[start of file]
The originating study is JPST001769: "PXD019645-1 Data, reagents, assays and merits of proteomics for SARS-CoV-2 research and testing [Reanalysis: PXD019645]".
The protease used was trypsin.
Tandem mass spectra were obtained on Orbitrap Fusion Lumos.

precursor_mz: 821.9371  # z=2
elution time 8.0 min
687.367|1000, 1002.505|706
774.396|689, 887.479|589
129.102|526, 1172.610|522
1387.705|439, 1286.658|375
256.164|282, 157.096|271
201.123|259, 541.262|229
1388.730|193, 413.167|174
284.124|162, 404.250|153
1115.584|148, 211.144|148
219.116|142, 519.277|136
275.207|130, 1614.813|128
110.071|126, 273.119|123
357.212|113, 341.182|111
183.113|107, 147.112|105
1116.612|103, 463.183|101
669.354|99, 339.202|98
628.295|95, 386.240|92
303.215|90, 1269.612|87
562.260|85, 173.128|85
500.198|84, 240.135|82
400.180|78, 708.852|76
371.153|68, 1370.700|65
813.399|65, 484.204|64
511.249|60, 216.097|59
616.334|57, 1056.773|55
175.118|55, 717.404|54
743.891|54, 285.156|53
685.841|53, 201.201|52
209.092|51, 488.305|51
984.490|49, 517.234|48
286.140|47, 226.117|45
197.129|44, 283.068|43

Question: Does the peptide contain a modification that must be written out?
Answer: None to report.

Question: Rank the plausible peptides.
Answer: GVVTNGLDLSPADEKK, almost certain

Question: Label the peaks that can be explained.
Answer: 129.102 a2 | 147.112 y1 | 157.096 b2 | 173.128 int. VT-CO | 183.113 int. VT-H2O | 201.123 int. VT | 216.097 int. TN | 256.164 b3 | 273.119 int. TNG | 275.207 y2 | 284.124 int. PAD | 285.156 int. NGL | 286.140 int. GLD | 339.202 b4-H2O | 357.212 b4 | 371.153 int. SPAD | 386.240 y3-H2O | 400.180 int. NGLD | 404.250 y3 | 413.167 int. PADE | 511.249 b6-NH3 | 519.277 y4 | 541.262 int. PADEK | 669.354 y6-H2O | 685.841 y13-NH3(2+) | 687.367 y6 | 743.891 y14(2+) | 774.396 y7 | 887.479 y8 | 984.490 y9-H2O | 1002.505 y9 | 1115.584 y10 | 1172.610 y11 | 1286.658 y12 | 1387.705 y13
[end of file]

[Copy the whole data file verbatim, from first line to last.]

The originating study is JPST001769: "PXD019645-1 Data, reagents, assays and merits of proteomics for SARS-CoV-2 research and testing [Reanalysis: PXD019645]".
The protease used was trypsin.
Tandem mass spectra were obtained on Orbitrap Fusion Lumos.

precursor_mz: 821.9371  # z=2
elution time 8.0 min
687.367|1000, 1002.505|706
774.396|689, 887.479|589
129.102|526, 1172.610|522
1387.705|439, 1286.658|375
256.164|282, 157.096|271
201.123|259, 541.262|229
1388.730|193, 413.167|174
284.124|162, 404.250|153
1115.584|148, 211.144|148
219.116|142, 519.277|136
275.207|130, 1614.813|128
110.071|126, 273.119|123
357.212|113, 341.182|111
183.113|107, 147.112|105
1116.612|103, 463.183|101
669.354|99, 339.202|98
628.295|95, 386.240|92
303.215|90, 1269.612|87
562.260|85, 173.128|85
500.198|84, 240.135|82
400.180|78, 708.852|76
371.153|68, 1370.700|65
813.399|65, 484.204|64
511.249|60, 216.097|59
616.334|57, 1056.773|55
175.118|55, 717.404|54
743.891|54, 285.156|53
685.841|53, 201.201|52
209.092|51, 488.305|51
984.490|49, 517.234|48
286.140|47, 226.117|45
197.129|44, 283.068|43

Question: Does the peptide contain a modification that must be written out?
Answer: None to report.

Question: Rank the plausible peptides.
Answer: GVVTNGLDLSPADEKK, almost certain

Question: Label the peaks that can be explained.
Answer: 129.102 a2 | 147.112 y1 | 157.096 b2 | 173.128 int. VT-CO | 183.113 int. VT-H2O | 201.123 int. VT | 216.097 int. TN | 256.164 b3 | 273.119 int. TNG | 275.207 y2 | 284.124 int. PAD | 285.156 int. NGL | 286.140 int. GLD | 339.202 b4-H2O | 357.212 b4 | 371.153 int. SPAD | 386.240 y3-H2O | 400.180 int. NGLD | 404.250 y3 | 413.167 int. PADE | 511.249 b6-NH3 | 519.277 y4 | 541.262 int. PADEK | 669.354 y6-H2O | 685.841 y13-NH3(2+) | 687.367 y6 | 743.891 y14(2+) | 774.396 y7 | 887.479 y8 | 984.490 y9-H2O | 1002.505 y9 | 1115.584 y10 | 1172.610 y11 | 1286.658 y12 | 1387.705 y13